Why some of us struggle to work from home and others don’t

Reading time: 6 minutes
Thinking time: might be a lifetime?

Whenever I took an assessment in the past, and believe me – being responsible for testing and assessments in a big corporate for years – I took many, I was always portrayed as an extreme extravert. Extraverted to that extent that not only the assessor, but even I, often wondered if it was because I am really that extraverted, or because I somehow learned that extraversion gives me more chances for success in the ‘big angry’ world. In that case, me scoring that extraverted could simply function as some type of survival strategy. The armor of a smile. If you know what I mean.

People that know me or have worked with me, will definitely recognize this extraverted side of mine. I never fall out of words or stories to tell. I can talk on the phone for hours. And I don’t mind being the center of attention in a group or at a party. But in all honesty, if you give me the choice between networking, socializing, partying, or just reading a book on my own, playing some classical piano, or working on a painting, I’ll almost always prefer the second.

Am I really an extravert?
Or am I simply an introvert in disguise?

The TMA Assessment

It wasn’t until recently, when I took a TMA assessment, that I started to understand how this works for me. Let me explain.

A TMA assessment connects individual talents, based on psychometry, to professional behavior indicators, based on competencies and performance management. It reports on 22 motives, 53 competencies and 44 talents.

Think about ambition, conformity, the need for status, pragmatism, energy, extraversion, purposiveness, responsibility, self-esteem, sociability or for example the extent to which a person needs variety.

Competencies are e.g. adaptability, assertiveness, attention to detail, commercial power, conflict management, creativity, decisiveness, delegating, leadership, negotiating, presenting and problem analysis.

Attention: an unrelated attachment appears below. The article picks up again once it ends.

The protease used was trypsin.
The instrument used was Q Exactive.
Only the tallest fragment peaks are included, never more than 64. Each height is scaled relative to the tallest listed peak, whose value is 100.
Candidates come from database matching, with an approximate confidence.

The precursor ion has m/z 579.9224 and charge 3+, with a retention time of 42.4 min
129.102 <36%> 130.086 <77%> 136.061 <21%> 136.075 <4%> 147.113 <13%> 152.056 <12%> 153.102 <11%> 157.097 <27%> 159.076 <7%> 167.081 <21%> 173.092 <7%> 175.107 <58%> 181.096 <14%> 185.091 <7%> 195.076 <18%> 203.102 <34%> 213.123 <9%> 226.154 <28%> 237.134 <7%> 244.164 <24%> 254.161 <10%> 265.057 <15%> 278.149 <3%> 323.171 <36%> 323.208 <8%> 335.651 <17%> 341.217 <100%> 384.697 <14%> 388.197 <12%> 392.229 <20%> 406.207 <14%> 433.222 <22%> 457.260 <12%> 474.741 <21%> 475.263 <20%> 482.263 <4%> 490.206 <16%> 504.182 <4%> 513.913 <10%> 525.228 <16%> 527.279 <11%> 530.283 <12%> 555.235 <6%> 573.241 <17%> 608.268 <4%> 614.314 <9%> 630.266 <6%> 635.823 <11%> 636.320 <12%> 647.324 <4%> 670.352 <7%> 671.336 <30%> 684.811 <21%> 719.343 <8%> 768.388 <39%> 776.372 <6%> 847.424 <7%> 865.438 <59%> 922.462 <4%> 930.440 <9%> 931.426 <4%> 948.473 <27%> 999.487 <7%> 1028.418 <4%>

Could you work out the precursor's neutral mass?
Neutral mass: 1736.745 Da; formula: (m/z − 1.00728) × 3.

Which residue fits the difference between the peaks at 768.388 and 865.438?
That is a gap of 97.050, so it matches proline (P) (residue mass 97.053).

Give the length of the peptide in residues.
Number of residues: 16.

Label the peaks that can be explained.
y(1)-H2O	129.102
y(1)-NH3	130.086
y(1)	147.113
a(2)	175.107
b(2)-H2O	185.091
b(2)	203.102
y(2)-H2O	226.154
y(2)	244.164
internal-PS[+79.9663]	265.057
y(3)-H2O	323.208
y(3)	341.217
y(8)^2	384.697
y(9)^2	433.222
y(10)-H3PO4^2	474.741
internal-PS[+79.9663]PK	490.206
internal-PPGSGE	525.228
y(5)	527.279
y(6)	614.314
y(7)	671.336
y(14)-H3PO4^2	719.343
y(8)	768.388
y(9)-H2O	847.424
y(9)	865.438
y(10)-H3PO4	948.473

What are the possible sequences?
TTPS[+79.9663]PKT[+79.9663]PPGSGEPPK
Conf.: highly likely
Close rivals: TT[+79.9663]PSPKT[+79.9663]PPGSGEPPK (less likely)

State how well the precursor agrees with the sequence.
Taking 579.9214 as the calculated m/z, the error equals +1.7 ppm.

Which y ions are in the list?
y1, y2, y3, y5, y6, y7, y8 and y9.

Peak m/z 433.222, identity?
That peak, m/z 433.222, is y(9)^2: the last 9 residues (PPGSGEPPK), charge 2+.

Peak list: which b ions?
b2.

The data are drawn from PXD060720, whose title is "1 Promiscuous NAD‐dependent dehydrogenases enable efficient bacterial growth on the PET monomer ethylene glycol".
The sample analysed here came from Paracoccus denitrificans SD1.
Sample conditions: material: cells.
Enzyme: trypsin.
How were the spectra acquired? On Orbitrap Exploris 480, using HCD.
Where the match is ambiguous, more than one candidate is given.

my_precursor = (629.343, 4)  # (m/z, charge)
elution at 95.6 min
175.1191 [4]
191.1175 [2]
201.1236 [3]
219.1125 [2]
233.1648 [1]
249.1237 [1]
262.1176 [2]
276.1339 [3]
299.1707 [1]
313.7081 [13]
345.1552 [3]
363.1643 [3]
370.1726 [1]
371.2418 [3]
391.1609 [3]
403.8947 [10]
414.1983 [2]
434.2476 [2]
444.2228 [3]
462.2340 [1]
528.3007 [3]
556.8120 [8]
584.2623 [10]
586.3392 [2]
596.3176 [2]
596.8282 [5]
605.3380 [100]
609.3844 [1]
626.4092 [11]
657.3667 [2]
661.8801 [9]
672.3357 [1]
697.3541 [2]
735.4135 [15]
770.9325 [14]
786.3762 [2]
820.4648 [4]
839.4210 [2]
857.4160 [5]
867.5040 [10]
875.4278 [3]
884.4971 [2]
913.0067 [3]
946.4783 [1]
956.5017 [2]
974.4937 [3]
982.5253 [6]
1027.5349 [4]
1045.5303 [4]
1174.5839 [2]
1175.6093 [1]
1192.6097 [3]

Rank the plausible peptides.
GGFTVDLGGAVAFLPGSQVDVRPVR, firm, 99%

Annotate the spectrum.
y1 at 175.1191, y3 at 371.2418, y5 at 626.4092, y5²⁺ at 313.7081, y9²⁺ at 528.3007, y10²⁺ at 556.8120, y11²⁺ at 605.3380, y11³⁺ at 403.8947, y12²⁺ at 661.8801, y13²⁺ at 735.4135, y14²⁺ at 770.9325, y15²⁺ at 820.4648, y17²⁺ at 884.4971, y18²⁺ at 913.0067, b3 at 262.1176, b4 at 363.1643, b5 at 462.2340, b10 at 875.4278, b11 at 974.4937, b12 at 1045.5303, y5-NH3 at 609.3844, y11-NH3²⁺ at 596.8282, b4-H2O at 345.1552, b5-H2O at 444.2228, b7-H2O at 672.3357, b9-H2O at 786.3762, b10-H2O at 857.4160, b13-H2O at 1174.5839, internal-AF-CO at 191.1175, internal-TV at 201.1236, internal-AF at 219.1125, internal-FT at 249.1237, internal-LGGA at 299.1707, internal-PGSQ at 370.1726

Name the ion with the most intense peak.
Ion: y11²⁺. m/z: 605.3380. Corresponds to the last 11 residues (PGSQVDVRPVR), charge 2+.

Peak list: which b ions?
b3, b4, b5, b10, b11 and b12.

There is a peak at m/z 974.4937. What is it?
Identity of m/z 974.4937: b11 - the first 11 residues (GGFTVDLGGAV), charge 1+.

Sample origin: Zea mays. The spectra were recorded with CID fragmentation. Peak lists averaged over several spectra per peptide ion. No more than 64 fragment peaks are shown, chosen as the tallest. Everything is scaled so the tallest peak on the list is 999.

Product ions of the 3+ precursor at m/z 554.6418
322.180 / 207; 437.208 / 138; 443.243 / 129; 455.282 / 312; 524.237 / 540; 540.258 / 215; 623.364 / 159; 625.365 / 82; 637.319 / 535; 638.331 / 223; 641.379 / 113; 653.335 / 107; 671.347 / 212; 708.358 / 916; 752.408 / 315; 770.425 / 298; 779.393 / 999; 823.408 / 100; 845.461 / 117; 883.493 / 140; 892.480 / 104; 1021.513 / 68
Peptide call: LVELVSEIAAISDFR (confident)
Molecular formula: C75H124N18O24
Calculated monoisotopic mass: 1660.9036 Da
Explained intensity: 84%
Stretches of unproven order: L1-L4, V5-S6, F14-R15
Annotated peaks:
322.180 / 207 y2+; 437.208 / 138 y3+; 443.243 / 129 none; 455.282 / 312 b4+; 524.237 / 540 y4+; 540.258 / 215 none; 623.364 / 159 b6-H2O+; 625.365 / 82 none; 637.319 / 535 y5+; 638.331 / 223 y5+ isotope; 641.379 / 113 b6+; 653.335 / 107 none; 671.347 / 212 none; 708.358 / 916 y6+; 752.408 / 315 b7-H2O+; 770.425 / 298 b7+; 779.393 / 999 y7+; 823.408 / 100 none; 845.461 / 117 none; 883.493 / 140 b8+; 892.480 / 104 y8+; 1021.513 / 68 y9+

There are two ways every motive can turn into a specific talent. This depends on whether you score high or low on the continuum of one and the same motive. For example, when looking at the motive confrontation (shortly said your desire to set verbal boundaries), you can be gifted with the influential talent of assertiveness on one hand, or the influential talent of tolerance on the other hand. Other examples are deliberation or problem-solving, team orientation or autonomy, creativeness or precision, etc.

Competency vs motives vs talents

Sociability as a competence
When we look at sociability as a competence, I find it easy to be amongst people, I am not shy and can talk to anyone. It is something I learned by multiple sales and negotiation trainings. It is something I definitely trained by upbringing. Say hi. Shake hands. Be friendly. From a young age. Today, at the age of 46, you can say my extraversion as a competence comes seemingly naturally when needed.

Extraversion as a motive
As I wrote before, I don’t mind being in the center of attention. No issues with ‘one to many’ situations (presenting, giving a talk, etc.). Next to that, I know am good at expressing myself and I love to share my daily or not so daily experiences. Hence my writings right now. I am an optimist and do find myself pretty humoristic. I like to present, perform and persuade. Let me add to that that I can be a bit impulsive and might situationally seem too complacent, although that’s absolutely not my intention. But, outside my coaching role, it is indeed a challenge for me to give the other one enough space, not because I intend to take up all the space, but because I always have something to tell. Know your own pitfalls ;).